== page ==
My office sits right across the street from a local fire and ambulance station in our town.  I always feel I have to apologize when one of my spiritual direction clients about jumps out of her seat as we sit in a quiet moment of prayer and suddenly a siren goes off.

But when I am here at the office alone, I appreciate the connection to the world.

When I was first starting to learn about spiritual practices in seminary, a friend told me about all the little prayers she says as things happen around her through the day.  A prayer when she opens her eyes.  A prayer of thanksgiving for coffee.  She also prays for the unexpected things that happen.  A call out to St. Anthony when she loses her keys.  A cry out to St. Christopher when she’s cut off in traffic (that one may be less of a prayer).

The prayer that stuck with me as my own small spiritual practice of connection is the prayer she would say whenever she saw an ambulance.  She would pray for the person inside in need of healing.  She would pray for the driver and the EMTs.  She would pray for the person’s family.  She would ask God for protection for herself and her family.

She may have a rote prayer that she was taught to say every time.  I don’t have that, so I try to take a moment to touch base mindfully with God whenever I see an ambulance or hear that siren go off.  What prayers need to be lifted up for a sick or hurting person somewhere in my neighborhood?  Are there family members worried and bereft in this moment.  Are the professionals ready for whatever they will find or have found at the crash site or the home or the store or the crime scene?  My cousin and her husband met working as EMTs in a rough part of Pittsburgh many years ago and the stories they tell are awful and awe-full all at the same time.  Many prayers are needed every time an ambulance or any emergency vehicle turns on that siren.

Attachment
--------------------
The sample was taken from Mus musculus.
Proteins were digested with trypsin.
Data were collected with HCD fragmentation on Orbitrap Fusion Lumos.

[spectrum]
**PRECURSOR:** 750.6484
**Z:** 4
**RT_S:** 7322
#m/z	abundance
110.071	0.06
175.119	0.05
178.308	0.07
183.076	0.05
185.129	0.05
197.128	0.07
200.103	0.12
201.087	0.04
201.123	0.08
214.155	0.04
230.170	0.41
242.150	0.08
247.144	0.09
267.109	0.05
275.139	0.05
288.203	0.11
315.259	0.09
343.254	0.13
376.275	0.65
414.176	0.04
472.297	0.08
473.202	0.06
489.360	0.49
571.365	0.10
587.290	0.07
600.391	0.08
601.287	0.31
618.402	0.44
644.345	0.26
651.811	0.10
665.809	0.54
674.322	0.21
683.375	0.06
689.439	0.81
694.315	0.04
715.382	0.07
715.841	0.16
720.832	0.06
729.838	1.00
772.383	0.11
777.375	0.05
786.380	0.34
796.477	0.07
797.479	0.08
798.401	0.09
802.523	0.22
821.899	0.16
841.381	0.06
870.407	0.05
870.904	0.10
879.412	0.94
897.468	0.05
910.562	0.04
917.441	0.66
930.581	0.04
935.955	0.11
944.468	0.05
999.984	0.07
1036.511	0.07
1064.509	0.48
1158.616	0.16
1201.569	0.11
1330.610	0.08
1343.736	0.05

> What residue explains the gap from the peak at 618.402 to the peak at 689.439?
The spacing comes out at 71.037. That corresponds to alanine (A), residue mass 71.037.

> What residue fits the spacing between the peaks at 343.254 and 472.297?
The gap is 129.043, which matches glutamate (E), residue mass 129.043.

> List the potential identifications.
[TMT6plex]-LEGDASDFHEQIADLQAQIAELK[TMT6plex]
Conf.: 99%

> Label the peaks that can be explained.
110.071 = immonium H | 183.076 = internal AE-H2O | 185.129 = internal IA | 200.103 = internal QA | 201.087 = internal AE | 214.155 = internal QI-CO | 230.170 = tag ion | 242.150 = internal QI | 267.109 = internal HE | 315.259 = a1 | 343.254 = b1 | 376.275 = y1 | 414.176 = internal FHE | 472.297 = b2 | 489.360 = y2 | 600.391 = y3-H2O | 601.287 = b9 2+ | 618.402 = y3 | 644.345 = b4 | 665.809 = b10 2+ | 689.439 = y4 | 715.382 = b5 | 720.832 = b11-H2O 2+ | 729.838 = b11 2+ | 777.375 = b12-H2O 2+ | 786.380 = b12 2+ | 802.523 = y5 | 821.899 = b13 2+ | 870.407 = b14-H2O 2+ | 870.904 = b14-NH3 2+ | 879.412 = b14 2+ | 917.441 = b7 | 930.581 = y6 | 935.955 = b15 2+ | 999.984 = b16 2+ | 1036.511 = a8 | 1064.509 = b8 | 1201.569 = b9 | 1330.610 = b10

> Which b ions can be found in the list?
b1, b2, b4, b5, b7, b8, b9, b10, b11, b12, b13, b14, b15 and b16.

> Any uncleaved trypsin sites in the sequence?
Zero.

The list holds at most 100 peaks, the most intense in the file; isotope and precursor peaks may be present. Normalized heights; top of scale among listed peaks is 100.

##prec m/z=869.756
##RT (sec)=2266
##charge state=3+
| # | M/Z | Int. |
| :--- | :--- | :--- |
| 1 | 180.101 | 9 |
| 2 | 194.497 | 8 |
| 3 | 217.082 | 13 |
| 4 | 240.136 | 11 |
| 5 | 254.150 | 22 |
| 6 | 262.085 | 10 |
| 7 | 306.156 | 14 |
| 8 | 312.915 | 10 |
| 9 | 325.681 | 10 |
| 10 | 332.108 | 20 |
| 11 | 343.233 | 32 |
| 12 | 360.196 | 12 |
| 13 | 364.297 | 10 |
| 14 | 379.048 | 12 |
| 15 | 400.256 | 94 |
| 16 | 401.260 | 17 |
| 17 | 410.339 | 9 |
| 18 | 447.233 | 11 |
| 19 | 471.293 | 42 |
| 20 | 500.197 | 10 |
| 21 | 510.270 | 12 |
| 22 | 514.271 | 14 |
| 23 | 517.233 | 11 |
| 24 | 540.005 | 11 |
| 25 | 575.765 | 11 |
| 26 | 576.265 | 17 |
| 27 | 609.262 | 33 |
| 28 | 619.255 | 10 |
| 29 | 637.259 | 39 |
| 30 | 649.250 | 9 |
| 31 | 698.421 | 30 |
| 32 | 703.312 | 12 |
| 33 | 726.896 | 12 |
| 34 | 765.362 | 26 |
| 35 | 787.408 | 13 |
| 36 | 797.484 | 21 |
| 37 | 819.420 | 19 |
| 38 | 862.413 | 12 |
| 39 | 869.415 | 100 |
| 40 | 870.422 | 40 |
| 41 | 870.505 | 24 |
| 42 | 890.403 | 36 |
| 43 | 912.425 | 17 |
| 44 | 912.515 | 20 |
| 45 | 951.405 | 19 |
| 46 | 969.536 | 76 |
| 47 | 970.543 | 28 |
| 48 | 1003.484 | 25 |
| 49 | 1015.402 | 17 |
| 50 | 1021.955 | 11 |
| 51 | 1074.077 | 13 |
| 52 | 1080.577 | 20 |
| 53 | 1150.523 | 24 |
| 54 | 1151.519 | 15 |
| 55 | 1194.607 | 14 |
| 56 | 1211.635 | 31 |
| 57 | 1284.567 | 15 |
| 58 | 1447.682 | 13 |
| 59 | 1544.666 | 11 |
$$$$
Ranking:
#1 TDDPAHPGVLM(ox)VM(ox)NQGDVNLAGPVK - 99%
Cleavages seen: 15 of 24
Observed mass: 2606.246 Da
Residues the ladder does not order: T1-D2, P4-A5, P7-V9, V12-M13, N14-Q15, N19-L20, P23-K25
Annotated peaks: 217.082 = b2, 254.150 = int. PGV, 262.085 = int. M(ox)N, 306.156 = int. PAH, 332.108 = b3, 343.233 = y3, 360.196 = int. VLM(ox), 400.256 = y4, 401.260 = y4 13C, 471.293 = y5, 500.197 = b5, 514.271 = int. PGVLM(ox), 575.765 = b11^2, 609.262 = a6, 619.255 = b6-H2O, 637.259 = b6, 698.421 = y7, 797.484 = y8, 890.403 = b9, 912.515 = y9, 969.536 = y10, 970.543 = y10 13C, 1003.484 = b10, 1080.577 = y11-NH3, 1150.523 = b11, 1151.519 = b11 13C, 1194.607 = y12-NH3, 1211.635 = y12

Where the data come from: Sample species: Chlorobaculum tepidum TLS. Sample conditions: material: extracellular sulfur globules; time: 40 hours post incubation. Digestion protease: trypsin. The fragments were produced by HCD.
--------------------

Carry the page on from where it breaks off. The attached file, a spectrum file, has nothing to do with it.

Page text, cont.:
I am one of those drivers who pull off the road to get out of the way, even if there is a lane cleared.  I have nowhere to be that is as important as that ambulance or fire truck or police car.  But I have to be reminded of that.  Because usually right before I hear the siren I am thinking that my destination and my life is the most important destination and life in the whole world.  A siren offers new perspective on that.

I also try to remember to say a prayer of gratitude.  My complicated life is not nearly as complex as that of the people involved with that ambulance.  The person may be barely clinging to life or in pretty good shape considering, but just by virtue of my not being in an ambulance, I’m already healthier.  His friends and family have a whole world of new concerns now – everything from will he live or die to if he lives how will we afford this?

I am grateful for a life that so far has had few ambulances in it.  And I am grateful that there are emergency vehicles and people willing to drive and fly to the rescue of those who are in need.

Some day that ambulance may be for me, and I hope there will be someone who says a prayer when they hear the siren.

How do you react when you hear a siren?  Have you ever been in an ambulance?  How does it feel to know there may be someone praying for you that you don’t even know?  Is there anything during the course of a day that makes you stop and pray?  Do you have a daily prayer routine as you get up, eat, work and make your way through the world?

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